2009 Beatrice de Cardi Lecture Recognises 50 Years of Industrial Archaeology
You can download the full text of the lecture and the presentation here.
Marilyn Palmer, Emeritus Professor at the University of Leicester, gave the annual Beatrice de Cardi lecture at the CBA Weekend Event in Shrewsbury this weekend. In an address entitled, ‘Fifty Years of Industrial Archaeology’, Marilyn stated that the importance of the UK’s industrial heritage should be better-represented in university teaching. Though the discipline has grown in recognition through the work of volunteers, national agencies and contracting units, resulting in a number of industrial sites being on the UK’s list of World Heritage Sites, there are still very few undergraduate or postgraduate courses which take industrial archaeology into account. The lecture also recognised the pivotal role played by the Council for British Archaeology in establishing the discipline of industrial archaeology in 1959, and the work the organisation carried out throughout the 1960s in establishing a network of volunteers to record many hundreds of buildings under threat.
The annual Beatrice de Cardi Lecture takes place at the CBA Weekend Event, and covers a subject of significance to UK archaeology. It is named after Beatrice de Cardi OBE, the first Secretary of the Council for British Archaeology, from 1949 to 1973.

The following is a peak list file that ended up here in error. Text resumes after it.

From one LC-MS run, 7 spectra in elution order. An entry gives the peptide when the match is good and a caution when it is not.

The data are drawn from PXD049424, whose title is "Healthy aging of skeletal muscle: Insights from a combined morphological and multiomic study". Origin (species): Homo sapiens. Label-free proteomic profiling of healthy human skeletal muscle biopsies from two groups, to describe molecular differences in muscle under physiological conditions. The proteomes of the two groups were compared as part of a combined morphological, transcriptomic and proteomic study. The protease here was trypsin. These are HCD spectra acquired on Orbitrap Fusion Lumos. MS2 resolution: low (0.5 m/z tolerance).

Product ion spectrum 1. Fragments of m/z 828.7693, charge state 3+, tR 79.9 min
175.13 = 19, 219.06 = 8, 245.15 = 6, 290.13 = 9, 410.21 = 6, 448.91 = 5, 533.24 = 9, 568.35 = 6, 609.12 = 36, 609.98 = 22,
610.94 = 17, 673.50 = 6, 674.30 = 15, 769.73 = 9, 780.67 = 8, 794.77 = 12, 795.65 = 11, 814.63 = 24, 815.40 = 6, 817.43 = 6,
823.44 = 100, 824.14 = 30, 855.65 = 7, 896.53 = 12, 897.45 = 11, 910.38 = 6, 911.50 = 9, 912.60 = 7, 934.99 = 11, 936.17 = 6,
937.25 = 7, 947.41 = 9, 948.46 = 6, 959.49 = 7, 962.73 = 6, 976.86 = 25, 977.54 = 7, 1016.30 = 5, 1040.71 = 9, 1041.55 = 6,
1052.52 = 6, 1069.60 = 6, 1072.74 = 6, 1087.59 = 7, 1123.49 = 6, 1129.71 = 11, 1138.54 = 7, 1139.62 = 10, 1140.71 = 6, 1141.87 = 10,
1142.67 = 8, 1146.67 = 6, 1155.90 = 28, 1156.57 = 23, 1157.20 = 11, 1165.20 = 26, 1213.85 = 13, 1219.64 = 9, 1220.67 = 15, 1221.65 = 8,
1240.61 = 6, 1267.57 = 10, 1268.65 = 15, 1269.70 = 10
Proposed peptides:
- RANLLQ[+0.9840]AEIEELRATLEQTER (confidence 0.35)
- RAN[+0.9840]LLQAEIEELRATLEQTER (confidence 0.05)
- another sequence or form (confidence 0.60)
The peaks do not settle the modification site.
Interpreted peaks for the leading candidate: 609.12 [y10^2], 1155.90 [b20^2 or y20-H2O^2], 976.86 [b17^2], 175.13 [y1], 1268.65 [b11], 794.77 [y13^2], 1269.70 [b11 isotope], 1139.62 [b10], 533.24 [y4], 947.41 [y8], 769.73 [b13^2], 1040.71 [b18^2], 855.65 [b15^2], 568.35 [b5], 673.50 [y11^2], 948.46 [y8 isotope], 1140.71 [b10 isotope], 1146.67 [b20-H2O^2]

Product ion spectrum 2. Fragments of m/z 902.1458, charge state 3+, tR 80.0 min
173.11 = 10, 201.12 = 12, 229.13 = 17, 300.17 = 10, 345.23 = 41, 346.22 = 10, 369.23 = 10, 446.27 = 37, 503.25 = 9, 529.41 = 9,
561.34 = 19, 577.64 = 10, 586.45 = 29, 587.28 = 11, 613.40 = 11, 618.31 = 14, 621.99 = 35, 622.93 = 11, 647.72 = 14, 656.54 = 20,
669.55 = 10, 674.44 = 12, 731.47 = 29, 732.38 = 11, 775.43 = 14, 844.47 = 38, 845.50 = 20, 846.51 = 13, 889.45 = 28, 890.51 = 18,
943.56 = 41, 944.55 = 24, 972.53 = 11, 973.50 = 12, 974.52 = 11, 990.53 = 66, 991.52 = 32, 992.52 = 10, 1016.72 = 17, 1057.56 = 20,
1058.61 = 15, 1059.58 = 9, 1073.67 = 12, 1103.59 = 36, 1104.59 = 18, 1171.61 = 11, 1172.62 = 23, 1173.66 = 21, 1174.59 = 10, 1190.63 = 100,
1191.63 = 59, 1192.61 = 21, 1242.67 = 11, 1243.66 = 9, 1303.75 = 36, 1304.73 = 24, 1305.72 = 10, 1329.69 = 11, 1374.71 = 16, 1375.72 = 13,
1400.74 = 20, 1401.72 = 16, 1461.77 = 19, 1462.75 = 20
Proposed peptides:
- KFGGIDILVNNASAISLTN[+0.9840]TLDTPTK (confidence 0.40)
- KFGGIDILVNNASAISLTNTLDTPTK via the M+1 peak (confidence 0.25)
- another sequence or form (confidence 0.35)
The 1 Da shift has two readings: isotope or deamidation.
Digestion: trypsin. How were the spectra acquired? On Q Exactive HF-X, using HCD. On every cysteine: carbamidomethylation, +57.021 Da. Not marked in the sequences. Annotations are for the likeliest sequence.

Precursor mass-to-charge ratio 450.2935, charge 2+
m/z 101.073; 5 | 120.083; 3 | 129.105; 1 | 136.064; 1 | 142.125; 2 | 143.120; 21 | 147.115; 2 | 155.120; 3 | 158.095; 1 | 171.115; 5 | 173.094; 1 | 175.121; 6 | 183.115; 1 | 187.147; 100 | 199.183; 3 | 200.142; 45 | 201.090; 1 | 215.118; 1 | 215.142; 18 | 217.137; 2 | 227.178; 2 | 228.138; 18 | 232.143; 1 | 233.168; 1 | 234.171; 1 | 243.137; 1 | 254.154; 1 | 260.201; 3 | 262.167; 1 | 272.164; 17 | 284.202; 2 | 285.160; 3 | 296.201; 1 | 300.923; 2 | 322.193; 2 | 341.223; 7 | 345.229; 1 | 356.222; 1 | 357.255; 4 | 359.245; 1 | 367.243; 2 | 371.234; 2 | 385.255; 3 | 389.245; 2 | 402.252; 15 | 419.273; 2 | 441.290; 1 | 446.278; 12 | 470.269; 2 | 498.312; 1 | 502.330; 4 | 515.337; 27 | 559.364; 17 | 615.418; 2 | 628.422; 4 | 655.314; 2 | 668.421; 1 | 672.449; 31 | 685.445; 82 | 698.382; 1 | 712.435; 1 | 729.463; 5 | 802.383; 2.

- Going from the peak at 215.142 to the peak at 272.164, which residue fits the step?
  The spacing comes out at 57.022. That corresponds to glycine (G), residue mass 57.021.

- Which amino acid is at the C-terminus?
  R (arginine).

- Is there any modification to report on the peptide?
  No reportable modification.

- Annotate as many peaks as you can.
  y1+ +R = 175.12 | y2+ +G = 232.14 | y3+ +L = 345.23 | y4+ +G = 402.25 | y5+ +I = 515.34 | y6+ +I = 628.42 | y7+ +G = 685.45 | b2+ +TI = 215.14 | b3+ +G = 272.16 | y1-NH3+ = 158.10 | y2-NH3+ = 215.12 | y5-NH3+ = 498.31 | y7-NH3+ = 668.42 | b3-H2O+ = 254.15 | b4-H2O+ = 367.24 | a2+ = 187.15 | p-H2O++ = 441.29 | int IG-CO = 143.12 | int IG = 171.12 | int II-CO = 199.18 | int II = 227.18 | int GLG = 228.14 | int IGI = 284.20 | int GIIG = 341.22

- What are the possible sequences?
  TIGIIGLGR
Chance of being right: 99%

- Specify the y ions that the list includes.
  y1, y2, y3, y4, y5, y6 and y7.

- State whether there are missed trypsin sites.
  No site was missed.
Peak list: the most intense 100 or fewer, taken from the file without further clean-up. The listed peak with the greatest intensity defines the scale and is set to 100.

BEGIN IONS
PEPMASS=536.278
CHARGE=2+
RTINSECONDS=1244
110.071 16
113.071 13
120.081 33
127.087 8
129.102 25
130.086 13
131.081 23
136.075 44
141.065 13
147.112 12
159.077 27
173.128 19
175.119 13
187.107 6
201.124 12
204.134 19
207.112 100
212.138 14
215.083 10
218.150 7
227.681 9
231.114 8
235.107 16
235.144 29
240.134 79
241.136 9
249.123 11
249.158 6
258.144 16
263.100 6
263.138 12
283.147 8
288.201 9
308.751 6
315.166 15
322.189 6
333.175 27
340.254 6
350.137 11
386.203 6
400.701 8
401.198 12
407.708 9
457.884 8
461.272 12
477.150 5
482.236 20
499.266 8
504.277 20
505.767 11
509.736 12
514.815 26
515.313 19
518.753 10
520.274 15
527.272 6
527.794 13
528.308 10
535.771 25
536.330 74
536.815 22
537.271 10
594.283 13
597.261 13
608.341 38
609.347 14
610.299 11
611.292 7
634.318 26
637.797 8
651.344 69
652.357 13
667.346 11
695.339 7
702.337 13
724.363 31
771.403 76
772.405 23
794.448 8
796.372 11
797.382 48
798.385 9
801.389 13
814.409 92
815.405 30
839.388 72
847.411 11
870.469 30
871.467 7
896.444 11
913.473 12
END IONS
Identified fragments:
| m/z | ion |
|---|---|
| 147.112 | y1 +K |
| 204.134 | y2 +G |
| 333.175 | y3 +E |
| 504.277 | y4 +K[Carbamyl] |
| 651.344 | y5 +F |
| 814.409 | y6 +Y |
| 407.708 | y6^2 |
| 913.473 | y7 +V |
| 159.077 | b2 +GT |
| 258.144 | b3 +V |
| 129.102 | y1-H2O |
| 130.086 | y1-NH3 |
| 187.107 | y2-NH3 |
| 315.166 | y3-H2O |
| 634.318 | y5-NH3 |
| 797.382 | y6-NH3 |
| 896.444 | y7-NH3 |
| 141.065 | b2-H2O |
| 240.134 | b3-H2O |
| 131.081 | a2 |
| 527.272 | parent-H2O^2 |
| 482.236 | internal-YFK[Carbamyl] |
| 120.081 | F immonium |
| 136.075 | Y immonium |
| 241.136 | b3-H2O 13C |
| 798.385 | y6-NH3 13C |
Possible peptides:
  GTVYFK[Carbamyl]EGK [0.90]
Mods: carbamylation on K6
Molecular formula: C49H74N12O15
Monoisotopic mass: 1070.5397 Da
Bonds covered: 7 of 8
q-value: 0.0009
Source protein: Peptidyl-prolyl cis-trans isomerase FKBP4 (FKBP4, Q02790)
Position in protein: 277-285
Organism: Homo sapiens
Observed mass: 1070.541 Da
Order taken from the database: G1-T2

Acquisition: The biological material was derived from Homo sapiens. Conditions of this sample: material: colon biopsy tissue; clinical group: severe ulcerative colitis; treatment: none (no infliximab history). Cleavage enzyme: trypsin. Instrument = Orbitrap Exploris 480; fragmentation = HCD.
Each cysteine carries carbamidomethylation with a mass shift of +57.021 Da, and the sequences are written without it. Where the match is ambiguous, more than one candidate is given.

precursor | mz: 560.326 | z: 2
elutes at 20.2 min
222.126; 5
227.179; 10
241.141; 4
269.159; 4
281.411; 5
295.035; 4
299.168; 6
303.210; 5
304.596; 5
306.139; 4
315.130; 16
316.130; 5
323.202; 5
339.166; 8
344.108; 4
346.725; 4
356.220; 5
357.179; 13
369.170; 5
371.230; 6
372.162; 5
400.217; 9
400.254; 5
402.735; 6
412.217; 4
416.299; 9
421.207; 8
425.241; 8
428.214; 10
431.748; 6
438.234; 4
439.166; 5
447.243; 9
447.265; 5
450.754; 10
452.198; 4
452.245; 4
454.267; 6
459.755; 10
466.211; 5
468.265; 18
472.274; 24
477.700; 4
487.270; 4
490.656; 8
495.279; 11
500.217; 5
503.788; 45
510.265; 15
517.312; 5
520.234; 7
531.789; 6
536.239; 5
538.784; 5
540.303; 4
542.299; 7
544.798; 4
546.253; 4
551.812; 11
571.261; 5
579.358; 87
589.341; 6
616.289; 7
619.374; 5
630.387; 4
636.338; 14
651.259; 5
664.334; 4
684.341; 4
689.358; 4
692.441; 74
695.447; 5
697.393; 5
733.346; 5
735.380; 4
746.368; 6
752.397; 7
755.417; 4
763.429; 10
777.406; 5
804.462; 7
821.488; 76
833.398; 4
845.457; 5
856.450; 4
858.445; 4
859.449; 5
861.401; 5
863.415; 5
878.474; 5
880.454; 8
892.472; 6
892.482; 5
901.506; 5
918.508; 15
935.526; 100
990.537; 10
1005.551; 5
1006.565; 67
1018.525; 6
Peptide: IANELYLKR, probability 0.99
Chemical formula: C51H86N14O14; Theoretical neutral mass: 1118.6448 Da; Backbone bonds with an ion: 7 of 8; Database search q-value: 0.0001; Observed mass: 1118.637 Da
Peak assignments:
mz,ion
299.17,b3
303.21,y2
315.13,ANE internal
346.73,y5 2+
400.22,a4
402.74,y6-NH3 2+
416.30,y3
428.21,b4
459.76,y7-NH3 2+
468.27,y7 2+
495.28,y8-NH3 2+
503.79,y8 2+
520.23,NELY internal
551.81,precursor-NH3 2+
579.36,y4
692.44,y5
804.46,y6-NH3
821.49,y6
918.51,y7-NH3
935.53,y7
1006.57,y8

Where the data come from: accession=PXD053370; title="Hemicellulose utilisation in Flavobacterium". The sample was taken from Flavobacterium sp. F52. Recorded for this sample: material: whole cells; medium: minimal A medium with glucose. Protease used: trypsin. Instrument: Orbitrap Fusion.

The CBA Weekend Event takes place each year, coinciding with the CBA Annual General Meeting. The 2009 event was based in Shrewsbury and involved tours of the town, lectures and tours of Ironbridge and Wroxeter by Roger White and Paul Belford, and a tour of recent work at Attingham Park by National Trust archaeologist Jeremy Miln. Further details and pictures will be available in the next CBA Newsletter.
The CBA and the Association for Industrial Archaeology is currently running a series of dayschools on industrial buildings, further details of which can be found here. The CBA is currently in the process of publishing a Practical Handbook on Industrial Archaeology.
Professor Marilyn Palmer is one of the CBA’s Vice-Presidents. She read history at Oxford, but came across industrial archaeology there at the same time that the CBA recognised the discipline and set up the Industrial Monuments Survey in the 1960s. Having taught industrial archaeology in adult education, she was eventually able to pursue it at university level and has worked hard to ensure its academic acceptance and to define a methodological framework for the study of industrial structures and landscapes within an archaeological context. Europe’s first Professor of Industrial Archaeology, she was Head of the School of Archaeology and Ancient History at the University of Leicester from 2000 to 2006, teaching post-medieval and industrial archaeology and the archaeology of standing buildings. Recently retired, she is now a Leverhulme Emeritus Fellow, researching the social impact of technological innovation on country house estates.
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